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Currently I'm using AWK to find and replace a portion of the first three occurrences of a string. The string is formatted as such, and there are many of these strings in the file:

func(tempID="39849235",count='12');

Using this link, I was able to find a method of using AWK to find and replace the first three instances of the string. I changed it to what I needed it to do, and a snippet of my script is below:

id=12349876
awk 'BEGIN {matches=0}
     matches < 3 && /.*tempID.*/ { sub(/tempID="[0-9]+"/,"tempID='"$id"'"); matches++ }
     { print $0 }' filName.py >filName.py.changed

The goal of the above code is to match on any line containing tempID and replace the number that is assigned to tempID with a value held in a variable named $id. The find and replace works well, but the one issue I seem to have is that no matter how I structure it, the output prints the $id without quotes. I've tried escaping quotes and putting single ticks, but regardless the line is changed to:

func(tempID=39849235,count='12');

I've tried removing the double quotes around the replace portion and structuring it as tempID="$id", but unfortunately this just replaces the ID number with the string $id.

Please let me know if there is a way to find and replace the tempID value and surround the value with quotes. I'm not stuck with AWK, so any other method with any other utility such as sed would work fine as well.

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In your command there are quotes interpreted and stripped by the shell, there are quotes interpreted and stripped by awk, then you need quotes that would survive. You should escape them:

id=12349876
awk 'BEGIN {matches=0}
 matches < 3 && /.*tempID.*/ { sub(/tempID="[0-9]+"/,"tempID=\"'"$id"'\""); matches++ }
 { print $0 }' filName.py >filName.py.changed              # ^^  here ^^

Explanation. Your original command is like

awk 'BEGIN {matches=0} matches < 3 && /.*tempID.*/ { sub(/tempID="[0-9]+"/,"tempID='"$id"'"); matches++ } { print $0 }'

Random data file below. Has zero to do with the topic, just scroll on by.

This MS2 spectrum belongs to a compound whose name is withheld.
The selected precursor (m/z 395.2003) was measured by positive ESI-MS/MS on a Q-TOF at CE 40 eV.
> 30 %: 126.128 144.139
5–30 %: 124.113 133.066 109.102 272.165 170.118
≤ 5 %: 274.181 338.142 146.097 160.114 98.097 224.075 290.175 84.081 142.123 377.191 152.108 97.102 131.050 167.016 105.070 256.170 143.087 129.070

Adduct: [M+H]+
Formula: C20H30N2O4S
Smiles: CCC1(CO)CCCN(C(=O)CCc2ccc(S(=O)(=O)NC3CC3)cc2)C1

#   ^ these quotes are seen by the shell and don't get to awk                      ^^   ^^                            ^
#     these quotes get to awk and serve their purpose there      ^      ^  ^              ^
#     this variable is expanded by the shell and gets to awk as its value            ^^^

And this is the improved command:

awk 'BEGIN {matches=0} matches < 3 && /.*tempID.*/ { sub(/tempID="[0-9]+"/,"tempID=\"'"$id"'\""); matches++ } { print $0 }'
#   ^ these quotes are seen by the shell and don't get to awk                        ^^   ^^                              ^
#     these quotes get to awk and serve their purpose there      ^      ^  ^                  ^
#     these quotes will appear in the output thanks to being escaped                ^        ^
#     this variable is expanded by the shell and gets to awk as its value              ^^^

To reduce quoting frenzy you may use -v option to pass the variable to awk. Then you don't need to close and reopen single quotes mid-sequence only to let the shell expand $id. Instead unquoted (as awk sees it) id is expanded by awk on its own. Double quotes we need to add should be escaped as before:

id=12349876
awk -v id="$id" 'BEGIN {matches=0}
 matches < 3 && /.*tempID.*/ { sub(/tempID="[0-9]+"/,"tempID=\""id"\""); matches++ }
 { print $0 }' filName.py >filName.py.changed
  • Thank you very much! The awk -v was just what I needed! – AndreasKralj Dec 3 '18 at 23:07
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To achieve what you want to do, you need to:

For double quotes:

  • AWK: Escape double quotes " inside other double quotes.
    $1 $2 => foobar
    $1" __"$2"__" => foo __bar__
    $1" \""$2"\"" => foo "bar"

For single quotes:

  • Shell: Exit '…' your whole awk script is in, using another set of '…' inside it.
    'escaped 'unescaped' escaped'
    '$LINUX '$OSTYPE' $CPUTYPE' => $LINUX linux-gnu $CPUTYPE

  • Shell: Escape ' you want to be printed literally.
    'apostrophe that'\''s literal' => apostrophe that's literal

For example

echo foo bar | awk '{print "\""$1"\" '\''"$2"'\''"}'
"foo" 'bar'
  • Another way is with octal or hexadecimal codes inside double quotes echo foo bar | awk '{print "\x22"$1"\042","\x27"$2"\047"}' – Paulo Dec 3 '18 at 23:30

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